First of all, the Mishnah:
מתני': ואלו יוצאות שלא בכתובה. העוברת על דת משה ויהודית. ואיזו היא דת משה? מאכילתו שאינו מעושר, ומשמשתו נדה, ולא קוצה לה חלה, ונודרת ואינה מקיימת.
ואיזוהי דת יהודית? יוצאה וראשה פרוע, וטווה בשוק, ומדברת עם כל אדם. אבא שאול אומר: אף המקללת יולדיו בפניו. רבי טרפון אומר: אף הקולנית. ואיזוהי קולנית? לכשהיא מדברת בתוך ביתה ושכיניה שומעין קולה.
And these are the women who leave [can be divorced] without a ketubah: One who transgresses against the law of Moses or [the law of] Yehudit/Jewish women. And what is the law of Moses? She feeds him [her husband] [food that] isn’t tithed, or who has sex with him while she is in Niddah, or who doesn’t take challah, or who makes a vow and doesn’t fulfill it. And what is the law of Yehudit? One who goes out with her head uncovered/wild, or who spins in the marketplace, or who speaks with all men. Aba Shaul says: even one who curses his parents in his presence. Rabbi Tarfon says: Even the Kolanit. And what is a Kolanit? When she speaks within her house, her neighbors hear her voice.
I have conveniently bolded the most relevant piece of this Mishnah, and left you the rest for context. One significant thing to consider is that where this version (following the print version) says דת יהודית, the manuscripts say דת יהודים, making it more like "the laws/ways of Jews"- the way that respectable people behave. That's why we're not looking for who Yehudit was, and why she was significant enough to be a parallel to Moses- she isn't a person, she's the way the society behaves.
So the Mishnah implies that cultural violations are enough to allow a divorce where the woman doesn't get her monetary settlement. And these violations include violations of the dress code and the behavioral code. For our interests, it leaves the requirement for a married woman to cover her head as a very strong cultural norm, which gets included in this religious law code. So from the Mishnah, it seems to have this ambiguous social/rabbinic force.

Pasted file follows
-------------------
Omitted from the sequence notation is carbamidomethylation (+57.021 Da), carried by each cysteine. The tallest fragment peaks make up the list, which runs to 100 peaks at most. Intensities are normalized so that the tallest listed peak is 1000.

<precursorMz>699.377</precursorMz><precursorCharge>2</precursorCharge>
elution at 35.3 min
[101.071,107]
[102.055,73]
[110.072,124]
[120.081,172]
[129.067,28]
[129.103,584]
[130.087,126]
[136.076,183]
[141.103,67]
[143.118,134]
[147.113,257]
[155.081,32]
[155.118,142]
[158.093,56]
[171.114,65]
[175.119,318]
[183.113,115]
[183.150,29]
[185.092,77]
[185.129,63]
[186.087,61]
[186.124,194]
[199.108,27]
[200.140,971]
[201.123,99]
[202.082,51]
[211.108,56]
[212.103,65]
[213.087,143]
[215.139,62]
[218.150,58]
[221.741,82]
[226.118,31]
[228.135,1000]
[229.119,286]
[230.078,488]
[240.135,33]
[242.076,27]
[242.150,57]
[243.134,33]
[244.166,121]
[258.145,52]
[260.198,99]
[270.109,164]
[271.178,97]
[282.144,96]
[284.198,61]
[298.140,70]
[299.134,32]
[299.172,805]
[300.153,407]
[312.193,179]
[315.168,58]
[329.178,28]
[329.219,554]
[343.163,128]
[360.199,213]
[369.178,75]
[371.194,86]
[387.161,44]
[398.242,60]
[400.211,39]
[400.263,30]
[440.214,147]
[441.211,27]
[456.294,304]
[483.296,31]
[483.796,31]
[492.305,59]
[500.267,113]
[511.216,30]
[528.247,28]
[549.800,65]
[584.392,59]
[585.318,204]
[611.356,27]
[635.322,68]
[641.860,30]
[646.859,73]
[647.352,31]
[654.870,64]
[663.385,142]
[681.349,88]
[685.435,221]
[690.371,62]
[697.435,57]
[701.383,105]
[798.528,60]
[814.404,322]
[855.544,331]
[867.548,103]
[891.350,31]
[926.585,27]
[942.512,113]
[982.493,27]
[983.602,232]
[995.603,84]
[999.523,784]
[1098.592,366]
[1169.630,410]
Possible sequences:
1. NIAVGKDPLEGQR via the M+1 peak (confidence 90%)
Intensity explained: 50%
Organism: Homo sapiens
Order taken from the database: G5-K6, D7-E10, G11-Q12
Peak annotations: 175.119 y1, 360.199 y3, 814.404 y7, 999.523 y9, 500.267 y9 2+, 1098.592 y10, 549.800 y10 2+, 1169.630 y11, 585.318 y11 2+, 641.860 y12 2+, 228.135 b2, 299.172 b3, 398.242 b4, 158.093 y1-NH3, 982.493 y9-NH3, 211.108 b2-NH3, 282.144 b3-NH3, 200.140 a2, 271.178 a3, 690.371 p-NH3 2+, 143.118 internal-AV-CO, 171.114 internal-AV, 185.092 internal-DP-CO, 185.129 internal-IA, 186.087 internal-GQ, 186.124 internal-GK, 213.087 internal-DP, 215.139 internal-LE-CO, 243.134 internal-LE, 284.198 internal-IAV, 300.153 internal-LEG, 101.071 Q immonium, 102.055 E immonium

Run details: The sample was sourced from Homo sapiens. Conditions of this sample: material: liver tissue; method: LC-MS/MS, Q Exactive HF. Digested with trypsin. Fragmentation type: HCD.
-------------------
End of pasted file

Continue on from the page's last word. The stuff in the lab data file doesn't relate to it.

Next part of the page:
But stay tuned- the Gemara is about to (as usual) complicate matters.
Then, the relevant pieces of Gemara:
ואיזוהי דת יהודית? יוצאה וראשה פרוע:
ראשה פרוע דאורייתא היא, דכתיב (במדבר ה, יח) ופרע את ראש האשה. ותנא דבי רבי ישמעאל: אזהרה לבנות ישראל שלא יצאו בפרוע ראש. דאורייתא- קלתה שפיר דמי, דת יהודית- אפילו קלתה נמי אסור. אמר רבי אסי אמר ר' יוחנן: קלתה אין בה משום פרוע ראש הוי בה רבי זירא. היכא? אילימא בשוק- דת יהודית היא, ואלא בחצר אם כן, לא הנחת בת לאברהם אבינו שיושבת תחת בעלה. אמר אביי, ואיתימא רב כהנא- מחצר לחצר ודרך מבוי:
And what is the law of Yehudit? One who goes out with her head uncovered/undone. An uncovered/wild head is a Biblical prohibition! As it says (Numbers 5:18): and he uncovers/musses the woman’s head. And the house of Rabbi Yishmael teaches: [this pasuk is] a warning to the daughters of Israel, that they should not go out with their head uncovered/wild. Biblically, a basket is also permissible [as a head covering], according to the law of Yehudit, a basket is also forbidden. Rabbi Asi says in the name of Rabbi Yochanan: wearing a basket is not considered to be an uncovered head. Rabbi Zeira spoke about this statement [of Rabbi Yochanan]. Where [is he talking about]? If you say in the marketplace- this is a matter of the law of Yehudit! Rather, would you say in the courtyard?! If so, you haven’t left a single daughter of Abraham our father who can remain married! Abaye said, and some people say Rav Kahana said, [the situation is] from one courtyard to another, by way of an alley.
This Gemara takes on the Mishnah's assertion that head covering is only a rabbinic or social requirement, and points out that since it's mentioned in the Tanakh, it must be a biblical requirement. Having established that, it begins to establish two levels of requirement. The first suggestion is that the difference has to do with how much territory is covered: a biblical requirement that is satisfied with a very basic head covering- the level that an indented basket would cover- that is biblical, and a rabbinic requirement for a larger covering.
The other option establishes that location/public access is relevant (as to whether or not the basket is a sufficient covering). It points out that women aren't accustomed to covering extensively in the courtyard- meaning at home. So if extensive covering can't be needed at home- if so, no marriage would be left intact. A classic example of halakha following communal practice. The end is a compromise position, to harmonize, leaving alleys as the smallest place where full covering is necessary.
How does this sound to you? What are your reactions?